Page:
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Sundays Under the Whale: Jarod Miller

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jarodmiller

Jarod Miller will be at the Museum for Sundays Under the Whale: Living Large. Photo: © Jarod Miller


On Sunday, May 15, zoologist and TV host Jarod Miller will bring a menagerie of extra-large animals to the Museum for the Milstein Science Series’ Sundays Under the Whale: Living Large program. Below, Miller answers a few questions about what it takes to live large.

You’re bringing several animals—a reticulated python, a mandrill, a jaguar, and an Eagle Owl. What are some of the factors that allowed these animals to become so large?

There are many factors that allow animals to grow large. Space, resources, available prey, and environmental conditions all contribute to an animal’s need and ability to grow big, compete, and evolve in a specific habitat. In the case of reptiles, climate plays a very important role because they are exothermic, or cold-blooded. Crocodiles,pythons, and Komodo dragons all live in regions with hot climates, which provide the ideal environment for growth.

Are large animals always at the top of the food chain in their ecosystem, or do they have predators, too?

Not all predators are large, and not all prey is small. Elephants are the largest land animal on Earth, and they are not predators, but their size reduces their chance of becoming prey. Lions are powerful predators, but can be vulnerable to other predators. And humans are not the biggest predator or prey but can determine the fate of all other animals.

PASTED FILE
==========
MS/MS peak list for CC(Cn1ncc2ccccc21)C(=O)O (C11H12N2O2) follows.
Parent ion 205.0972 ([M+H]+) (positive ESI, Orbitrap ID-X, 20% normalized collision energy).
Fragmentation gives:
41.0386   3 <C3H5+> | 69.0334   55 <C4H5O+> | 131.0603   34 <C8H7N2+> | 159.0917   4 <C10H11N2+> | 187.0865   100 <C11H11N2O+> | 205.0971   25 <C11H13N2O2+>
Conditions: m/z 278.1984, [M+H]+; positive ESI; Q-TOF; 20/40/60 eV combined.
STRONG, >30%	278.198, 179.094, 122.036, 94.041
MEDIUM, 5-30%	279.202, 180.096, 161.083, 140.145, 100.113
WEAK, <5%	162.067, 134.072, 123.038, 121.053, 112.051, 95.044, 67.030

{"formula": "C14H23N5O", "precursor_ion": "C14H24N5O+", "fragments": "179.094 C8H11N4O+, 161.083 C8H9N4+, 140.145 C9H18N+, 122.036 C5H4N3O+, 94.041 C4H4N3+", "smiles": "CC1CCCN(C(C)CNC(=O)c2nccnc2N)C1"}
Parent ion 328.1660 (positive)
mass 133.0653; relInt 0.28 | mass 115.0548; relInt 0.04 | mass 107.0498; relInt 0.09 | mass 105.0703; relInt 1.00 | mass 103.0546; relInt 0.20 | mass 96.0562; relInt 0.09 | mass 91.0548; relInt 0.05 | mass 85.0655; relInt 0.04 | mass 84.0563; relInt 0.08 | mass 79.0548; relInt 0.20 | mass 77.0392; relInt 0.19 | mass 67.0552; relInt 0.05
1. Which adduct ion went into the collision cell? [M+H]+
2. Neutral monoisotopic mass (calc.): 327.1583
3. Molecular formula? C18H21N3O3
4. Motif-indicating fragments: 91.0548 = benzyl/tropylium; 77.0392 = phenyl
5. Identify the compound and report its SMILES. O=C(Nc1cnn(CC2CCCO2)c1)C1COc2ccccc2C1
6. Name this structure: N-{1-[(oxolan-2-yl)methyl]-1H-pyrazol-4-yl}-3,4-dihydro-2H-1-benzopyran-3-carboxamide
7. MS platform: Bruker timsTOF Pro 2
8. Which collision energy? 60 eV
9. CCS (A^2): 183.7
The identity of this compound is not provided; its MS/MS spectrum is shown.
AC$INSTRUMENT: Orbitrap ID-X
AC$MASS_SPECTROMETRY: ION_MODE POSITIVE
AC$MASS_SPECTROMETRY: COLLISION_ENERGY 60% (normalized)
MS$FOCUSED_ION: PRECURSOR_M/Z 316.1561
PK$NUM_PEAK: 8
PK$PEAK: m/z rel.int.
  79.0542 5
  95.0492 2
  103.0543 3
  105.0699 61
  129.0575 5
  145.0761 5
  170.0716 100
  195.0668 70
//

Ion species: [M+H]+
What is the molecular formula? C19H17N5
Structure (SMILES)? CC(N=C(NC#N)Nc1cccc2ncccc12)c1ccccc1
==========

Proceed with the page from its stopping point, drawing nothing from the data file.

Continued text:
What are some special or interesting adaptations of large animals?

In addition to size, a large animal’s success in the world depends on other adaptations. Jaguars are at the top of the natural food chain in South America but need to be well-camouflaged to ambush prey and survive to adulthood. Mandrills have developed a big brain and form families to compete in the African rainforest. The Eagle Owl’s size gives it the ability to feed on a wider range of larger prey, but its ability to see well at night gives the owl a bigger advantage over most other birds of prey. He is able to feed on an entirely different menu of choices as he works the night shift.

What is the largest animal that you have ever handled?

In addition to meeting whales in the ocean, my largest friends are elephants. Two of my favorites, whom I get to see, feed, and even ride from time to time, are Bubbles and Suzi, 9,000-lb African elephants.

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